September 13, 2014

The List: 9 Truly Freaky Moments in Star Trek

I was recently listening to Random Trek (a truly great podcast that you must all check out) and they discussed the season 1 The Next Generation episode 'Conspiracy'. During the discussion, it was pretty apparent that the hosts were disturbed by how gross the episode was. And there is no arguing, as they agreed as well, that the end is immensely graphic and freaky as all get out.

Now, while Star Trek is a drama, it tends to be a softer view of the future. The show is more allegorical than anything else, so the realm of science, philosophy and morality are explored, not necessarily horror and suspense. And though we are talking about spaceships and aliens with big ridges on their heads, the show certainly tries to keep things grounded. But producing over 750 hours of television and 12 feature films can sap you of ideas from time to time. And when that happened, Star Trek revealed some truly freaky ass shit.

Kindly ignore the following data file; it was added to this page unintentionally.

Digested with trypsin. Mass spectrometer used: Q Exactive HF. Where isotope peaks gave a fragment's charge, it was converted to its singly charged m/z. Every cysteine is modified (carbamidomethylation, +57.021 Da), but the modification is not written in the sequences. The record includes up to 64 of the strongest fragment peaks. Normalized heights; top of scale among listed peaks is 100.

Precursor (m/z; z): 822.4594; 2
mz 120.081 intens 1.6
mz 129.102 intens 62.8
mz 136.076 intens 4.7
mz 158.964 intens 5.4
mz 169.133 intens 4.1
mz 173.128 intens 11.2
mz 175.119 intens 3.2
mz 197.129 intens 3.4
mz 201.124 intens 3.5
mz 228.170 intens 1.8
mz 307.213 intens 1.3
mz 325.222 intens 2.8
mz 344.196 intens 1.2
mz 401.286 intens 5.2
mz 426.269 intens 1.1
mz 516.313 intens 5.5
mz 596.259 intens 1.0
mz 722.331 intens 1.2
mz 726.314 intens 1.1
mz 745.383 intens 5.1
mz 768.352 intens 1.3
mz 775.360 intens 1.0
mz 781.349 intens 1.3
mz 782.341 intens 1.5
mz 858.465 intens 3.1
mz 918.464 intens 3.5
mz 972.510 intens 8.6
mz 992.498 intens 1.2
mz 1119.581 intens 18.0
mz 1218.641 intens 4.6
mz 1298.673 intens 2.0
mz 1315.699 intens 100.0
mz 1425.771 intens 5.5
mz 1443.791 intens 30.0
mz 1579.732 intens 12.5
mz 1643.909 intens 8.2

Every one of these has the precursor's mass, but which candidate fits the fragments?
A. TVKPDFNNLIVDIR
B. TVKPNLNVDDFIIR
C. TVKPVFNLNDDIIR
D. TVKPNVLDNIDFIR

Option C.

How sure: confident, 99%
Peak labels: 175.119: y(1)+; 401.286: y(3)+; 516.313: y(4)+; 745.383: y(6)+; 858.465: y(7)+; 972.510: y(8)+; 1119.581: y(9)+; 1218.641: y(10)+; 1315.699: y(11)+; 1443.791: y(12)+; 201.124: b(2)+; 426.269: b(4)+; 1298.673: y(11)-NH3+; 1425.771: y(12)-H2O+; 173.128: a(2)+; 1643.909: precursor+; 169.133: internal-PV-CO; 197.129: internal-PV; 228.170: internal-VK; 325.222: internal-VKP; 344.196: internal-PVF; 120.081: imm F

Here are nine examples of when things got crazy (and freaky)*:

*note: I've only watched Voyager and Enterprise sparingly so I've excluded them from this list. I only added episodes of TNG and DS9 as well as some of the films. Hey, I never said this was a comprehensive study! If you know of any freaky moments from TOS, VOY, or ENT, let me know in the comment.


Speak of the Devil: "Conspiracy" (TNG, Season 1, episode 25)

This is kind of the champion of freaky ass Star Trek. Sure, you can see stuff like this in a horror flick but ... this is Star Trek! The show with jumpsuits, technobabble and elfin merchants with weird ears. How can what happens in the video above be real?!


That Was Unexpected: "Empok Nor" (DS9, Season 5, Episode 24)